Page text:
ORIPRIM® (Co-Trimoxazole BP)
Sulfamethoxazole and Trimethoprim is a synthetic antibacterial combination product available in DS (double strength) tablets, each containing 800mg sulfamethoxazole and 160 mg trimethoprim. Sulfamethoxazole is N-(5-methyl-3-isioxazoly) sulfanilamide; the molecular formula is C10H11N3O3S. It is an almost white, odorless, tasteless compound with a molecular weight of 253.28. Trimethoprim is 2,4-diamino-5-(3,4,5-trimethoxybenzyl)pyrimidine; the molecular formula is C14H16N4O3.
Co-Trimoxazole is rapidly absorbed following oral administration. Both sulfamethoxazole and trimethoprim exist in the blood as unbound, protein-bound, and metabolized forms; sulfamethoxazole also exists as the conjugated form. Sulfamethoxazole is metabolized in humans to at least 5 metabolites: the N4-acetyl-, N4-hydroxy-, 5-methylhydroxy-, N4-acetyl-5methylhydroxy- sulfamethoxazole metabolites, and an N-glucuronide conjugate. The formation of N4-hydroxy metabolite is mediated via CYP2C9.
Trimethoprim is metabolized in vitro to 11 different metabolites, of which, five are glutathione adducts and six are oxidative metabolites, including the major metabolites, 1- and-3-oxides and the 3- and 4-hydroxy derivatives.
The free forms of sulfamethoxazole and trimethoprim are considered to be the therapeutically active forms. In vitro studies suggest that trimethoprim is a substrate of P-glycoprotein, OCT1 and OCT2, and that sulfamethoxazole is not a substrate of P-glycoprotein.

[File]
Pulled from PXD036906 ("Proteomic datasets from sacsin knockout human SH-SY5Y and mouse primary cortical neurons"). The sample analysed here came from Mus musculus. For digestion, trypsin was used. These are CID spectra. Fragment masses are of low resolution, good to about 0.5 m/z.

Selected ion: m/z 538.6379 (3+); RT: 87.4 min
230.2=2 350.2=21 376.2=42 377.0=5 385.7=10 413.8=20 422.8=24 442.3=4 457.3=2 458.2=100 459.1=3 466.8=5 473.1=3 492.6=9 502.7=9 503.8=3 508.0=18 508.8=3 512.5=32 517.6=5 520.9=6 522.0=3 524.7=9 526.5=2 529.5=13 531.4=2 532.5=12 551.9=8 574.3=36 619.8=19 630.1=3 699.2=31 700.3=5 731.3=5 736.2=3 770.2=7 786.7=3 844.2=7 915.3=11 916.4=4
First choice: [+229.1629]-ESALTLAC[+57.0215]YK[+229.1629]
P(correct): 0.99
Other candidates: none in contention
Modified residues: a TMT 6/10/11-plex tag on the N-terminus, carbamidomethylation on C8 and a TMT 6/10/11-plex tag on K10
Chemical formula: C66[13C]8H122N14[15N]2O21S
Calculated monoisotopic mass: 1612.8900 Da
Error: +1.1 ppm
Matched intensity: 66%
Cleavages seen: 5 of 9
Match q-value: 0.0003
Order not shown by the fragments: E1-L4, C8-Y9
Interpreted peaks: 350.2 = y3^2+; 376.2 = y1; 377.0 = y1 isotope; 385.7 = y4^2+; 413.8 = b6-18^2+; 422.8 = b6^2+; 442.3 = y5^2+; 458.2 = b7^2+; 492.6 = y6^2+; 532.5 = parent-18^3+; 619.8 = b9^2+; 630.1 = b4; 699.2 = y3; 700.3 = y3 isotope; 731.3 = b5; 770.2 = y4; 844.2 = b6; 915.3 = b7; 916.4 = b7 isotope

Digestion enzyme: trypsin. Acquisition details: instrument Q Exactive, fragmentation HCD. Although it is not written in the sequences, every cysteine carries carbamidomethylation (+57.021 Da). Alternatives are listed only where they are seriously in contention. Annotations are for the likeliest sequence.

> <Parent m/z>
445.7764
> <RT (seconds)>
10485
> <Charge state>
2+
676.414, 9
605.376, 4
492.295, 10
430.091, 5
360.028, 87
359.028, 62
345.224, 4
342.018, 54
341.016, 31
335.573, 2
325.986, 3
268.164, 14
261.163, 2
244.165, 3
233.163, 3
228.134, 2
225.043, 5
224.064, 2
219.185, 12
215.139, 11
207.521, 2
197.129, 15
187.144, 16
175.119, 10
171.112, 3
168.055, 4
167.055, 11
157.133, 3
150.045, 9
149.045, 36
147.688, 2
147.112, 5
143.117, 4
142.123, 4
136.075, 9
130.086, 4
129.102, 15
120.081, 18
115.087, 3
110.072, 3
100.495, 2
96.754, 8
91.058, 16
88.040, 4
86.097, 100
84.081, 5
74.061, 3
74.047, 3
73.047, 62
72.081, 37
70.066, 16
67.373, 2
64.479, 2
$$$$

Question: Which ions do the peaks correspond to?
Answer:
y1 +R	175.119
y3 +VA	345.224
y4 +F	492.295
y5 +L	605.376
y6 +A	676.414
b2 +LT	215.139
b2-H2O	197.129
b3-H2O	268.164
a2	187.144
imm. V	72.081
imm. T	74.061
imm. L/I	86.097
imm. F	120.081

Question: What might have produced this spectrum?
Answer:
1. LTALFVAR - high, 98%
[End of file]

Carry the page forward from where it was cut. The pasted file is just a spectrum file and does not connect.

Approximately 44% of trimethoprim and 70% of sulfamethoxazole are bound to plasma proteins. The presence of 10 mg percent sulfamethoxazole in plasma decreases the protein binding of trimethoprim by an insignificant degree; trimethoprim does not influence the protein binding of suflamethoxazole.
Peak blood levels for the individual components occur 1 to 4 hours after oral administration. The mean serum half-lives of sulfamethoxazole and trimethoprim are 10 and 8 to 10 hours, respectively. However patients with severely impaired renal function exhibit an increase in the half-lives of both components, requiring dosage regimen adjustment.
Detectable amounts of trimethoprim and sulfamethoxazole are present in the blood 24 hours after drug administration. During administration of 160 mg trimethoprim and 800 mg sulfamethoxazole b.i.d., the mean steady-state plasma concentration of trimethoprim was 1.72 mcg/mL. The steady-state minimal plasma levels of free and total sulfamethoxazole were 57.4 mcg/mL and 68.0 mcg/mL, respectively. These steady-state levels were achieved after 3 days of drug administration.
Excretion of sulfamethoxazole and trimethoprim is primarily by the kidneys through both glomerular filtration and tubular secretion. Urine concentrations of both sulfamethoxazole and trimethoprim are considerably higher than the concentrations in the blood. The average percentage of the dose recovered in urine from 0 to 72 hours after a single oral dose is 84.5% for total sulfonamides and 68.8% for free trimethoprim.
Thirty percent of the total sulfonamides is excreted as free sulfamethoxazole, with the remaining as N4-acetylated metabolite. When administered together as Co-Trimoxazole, neither sulfamethoxazole nor trimethoprim affects the urinary excretion pattern of the other.
Both trimethoprim and sulfamethoxazole distribute to sputum, vaginal fluid and middle ear fluid; trimethoprim also distributes to bronchial secretions and both pass the placenta barrier and are excreted in human milk.